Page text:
The Weaker Linux Players Wont Consolidate. Instead, Theyll Die
Last Aug. 14, I predicted in our cover story "Linux Slugfest" that Caldera and Red Hat would be the only major Linux distributors left standing. Anyone still want a piece of that bet? I didnt think so.
Since then, SuSE has nearly abandoned the North American business market. There will still be an English language version, but with its U.S. cutbacks, you can forget about getting the support you need to place SuSE Linux in businesses.
Also, second-tier Linux firms appear to be in a heap of trouble. Stormix Technologies, for example, has both a firewall Linux distribution and another thats been customized for ISPs and ASPs. The Vancouver, British Columbia, company made the right moves in deals with resellers and integrators like ION Computer Systems and NetStation. Nevertheless, Stormix ran out of cash and has filed for bankruptcy. Corel is trying to get out of the Linux distribution business, period.
Meanwhile, TurboLinux has finally agreed to buy Linuxcare. I like this deal. TurboLinuxs clustering technology is great, and I tip my hat to Linuxcares Arthur Tyde and David Sifry for pulling their company back from the grave after both a CEO and a CIO turned sour on them in Linuxcares early days. I think the combination of TurboLinuxs distribution and Linuxcares support expertise could make a great company.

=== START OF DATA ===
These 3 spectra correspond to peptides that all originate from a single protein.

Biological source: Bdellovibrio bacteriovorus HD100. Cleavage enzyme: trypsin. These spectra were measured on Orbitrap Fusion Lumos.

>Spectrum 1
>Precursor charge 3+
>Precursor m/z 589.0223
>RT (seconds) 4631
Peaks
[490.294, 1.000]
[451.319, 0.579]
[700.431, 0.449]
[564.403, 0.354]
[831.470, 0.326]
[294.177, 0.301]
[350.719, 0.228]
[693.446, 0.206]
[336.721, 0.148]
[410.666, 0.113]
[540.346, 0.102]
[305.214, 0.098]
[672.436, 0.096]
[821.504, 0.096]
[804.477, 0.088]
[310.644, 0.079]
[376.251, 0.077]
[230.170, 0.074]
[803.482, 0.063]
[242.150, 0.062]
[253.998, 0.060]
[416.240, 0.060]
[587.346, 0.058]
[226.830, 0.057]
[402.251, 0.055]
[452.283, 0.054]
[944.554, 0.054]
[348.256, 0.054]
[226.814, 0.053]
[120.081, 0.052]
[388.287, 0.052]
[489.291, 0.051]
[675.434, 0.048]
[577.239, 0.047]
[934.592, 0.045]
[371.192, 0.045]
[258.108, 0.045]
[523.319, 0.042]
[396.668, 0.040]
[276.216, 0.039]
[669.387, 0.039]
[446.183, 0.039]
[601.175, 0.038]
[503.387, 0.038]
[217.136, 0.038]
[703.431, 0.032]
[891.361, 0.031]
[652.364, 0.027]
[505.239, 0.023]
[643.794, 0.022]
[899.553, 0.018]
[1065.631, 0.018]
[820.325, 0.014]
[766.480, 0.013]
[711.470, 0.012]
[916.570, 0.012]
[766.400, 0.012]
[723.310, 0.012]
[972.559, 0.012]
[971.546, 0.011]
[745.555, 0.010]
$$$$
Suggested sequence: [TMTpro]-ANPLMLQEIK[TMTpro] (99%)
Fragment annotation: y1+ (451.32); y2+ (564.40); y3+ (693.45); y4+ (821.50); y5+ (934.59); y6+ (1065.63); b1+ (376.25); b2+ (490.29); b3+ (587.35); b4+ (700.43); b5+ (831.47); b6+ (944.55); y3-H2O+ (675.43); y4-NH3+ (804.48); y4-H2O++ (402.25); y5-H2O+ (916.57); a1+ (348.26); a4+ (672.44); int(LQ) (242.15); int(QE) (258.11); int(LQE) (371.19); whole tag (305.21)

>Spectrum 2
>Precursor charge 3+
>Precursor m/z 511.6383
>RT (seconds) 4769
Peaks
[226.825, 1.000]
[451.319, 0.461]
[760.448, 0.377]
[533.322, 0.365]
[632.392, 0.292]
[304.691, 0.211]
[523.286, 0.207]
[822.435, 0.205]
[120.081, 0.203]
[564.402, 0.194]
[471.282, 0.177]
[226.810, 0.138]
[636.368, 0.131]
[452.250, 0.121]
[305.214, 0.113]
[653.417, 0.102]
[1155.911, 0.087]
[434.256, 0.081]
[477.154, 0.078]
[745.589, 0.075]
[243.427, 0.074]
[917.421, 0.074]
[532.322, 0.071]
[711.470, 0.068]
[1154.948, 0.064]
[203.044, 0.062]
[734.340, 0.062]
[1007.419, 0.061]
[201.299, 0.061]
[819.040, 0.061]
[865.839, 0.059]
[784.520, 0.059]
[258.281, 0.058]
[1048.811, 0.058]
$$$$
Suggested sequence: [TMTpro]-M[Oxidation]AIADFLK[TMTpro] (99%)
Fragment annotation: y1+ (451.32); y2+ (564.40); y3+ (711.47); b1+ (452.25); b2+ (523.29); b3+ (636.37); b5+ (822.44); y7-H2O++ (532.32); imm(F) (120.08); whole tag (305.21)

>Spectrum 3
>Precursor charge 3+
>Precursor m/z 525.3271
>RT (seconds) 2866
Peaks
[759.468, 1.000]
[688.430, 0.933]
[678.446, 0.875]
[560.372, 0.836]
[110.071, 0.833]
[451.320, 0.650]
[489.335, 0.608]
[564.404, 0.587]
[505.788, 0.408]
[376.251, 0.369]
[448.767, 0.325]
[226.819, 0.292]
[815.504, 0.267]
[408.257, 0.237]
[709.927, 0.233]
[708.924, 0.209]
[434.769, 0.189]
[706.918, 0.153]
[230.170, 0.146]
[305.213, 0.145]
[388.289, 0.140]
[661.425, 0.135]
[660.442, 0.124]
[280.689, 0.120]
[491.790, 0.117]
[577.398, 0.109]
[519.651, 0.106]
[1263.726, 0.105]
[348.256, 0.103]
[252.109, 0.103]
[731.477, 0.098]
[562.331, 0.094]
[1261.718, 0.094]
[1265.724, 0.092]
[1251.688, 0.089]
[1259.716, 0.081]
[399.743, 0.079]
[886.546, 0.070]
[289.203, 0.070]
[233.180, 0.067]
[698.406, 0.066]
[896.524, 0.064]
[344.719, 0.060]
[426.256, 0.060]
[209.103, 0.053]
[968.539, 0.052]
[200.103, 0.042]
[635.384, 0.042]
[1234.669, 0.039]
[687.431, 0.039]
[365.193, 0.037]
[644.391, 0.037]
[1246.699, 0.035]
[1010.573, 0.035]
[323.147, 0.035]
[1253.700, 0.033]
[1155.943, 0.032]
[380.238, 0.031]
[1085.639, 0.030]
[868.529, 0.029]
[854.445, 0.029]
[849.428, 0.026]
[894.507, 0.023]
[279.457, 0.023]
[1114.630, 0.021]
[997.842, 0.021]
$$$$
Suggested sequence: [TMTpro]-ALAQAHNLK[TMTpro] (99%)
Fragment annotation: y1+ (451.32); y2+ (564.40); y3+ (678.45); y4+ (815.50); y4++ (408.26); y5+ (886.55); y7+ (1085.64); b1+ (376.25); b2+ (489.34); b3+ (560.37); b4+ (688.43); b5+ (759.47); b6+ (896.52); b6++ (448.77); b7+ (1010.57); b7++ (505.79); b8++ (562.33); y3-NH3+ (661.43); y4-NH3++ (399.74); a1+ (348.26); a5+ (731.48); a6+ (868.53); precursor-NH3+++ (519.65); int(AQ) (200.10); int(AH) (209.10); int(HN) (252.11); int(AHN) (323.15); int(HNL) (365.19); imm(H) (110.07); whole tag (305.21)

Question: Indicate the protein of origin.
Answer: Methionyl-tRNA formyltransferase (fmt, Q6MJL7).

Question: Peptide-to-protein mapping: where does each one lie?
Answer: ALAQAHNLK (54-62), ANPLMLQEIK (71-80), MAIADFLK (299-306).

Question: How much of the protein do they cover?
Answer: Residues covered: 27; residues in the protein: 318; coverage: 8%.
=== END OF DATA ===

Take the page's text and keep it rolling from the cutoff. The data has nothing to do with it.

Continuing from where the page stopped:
I am concerned, however, that TurboLinux cut employees in advance of the deal. It sounds like TurboLinux needs this deal to stay afloat. Most of us who keep a scorecard on Linux companies expected the deal to be done on Feb. 13, but it didnt close until the 21st.
But I think the TurboLinux/Linuxcare deal will prove to be the exception, not the rule. Im now expecting Linux companies, as the economy gets tighter, to start failing and for no one to save them by buying them up. Its not a good sign that a Linux hardware vendor success story cut 25% of its staff on Feb. 20th
Why? Think about it. What do you get when you buy a Linux company? Theres little intellectual property; with the exception of Red Hat, theres no company brand, and there sure isnt anything material to sell off. The one thing that Linux companies have is bright, hardworking people.
Now, you can either buy the companyand hope the best and the brightest stayor simply hire them. I believe Caldera made the right decision last November when it hired John Terpstra, a former TurboLinux executive, both in hiring him and in its approach to Linux market "consolidation."
This column isnt just a Linux lesson, though. Maybe its time to forget about buying out your competitors and partners and focus on getting the best people for the job. Even with the noncompete-agreement headaches, hiring instead of buying is penny-wise, not dollar foolish.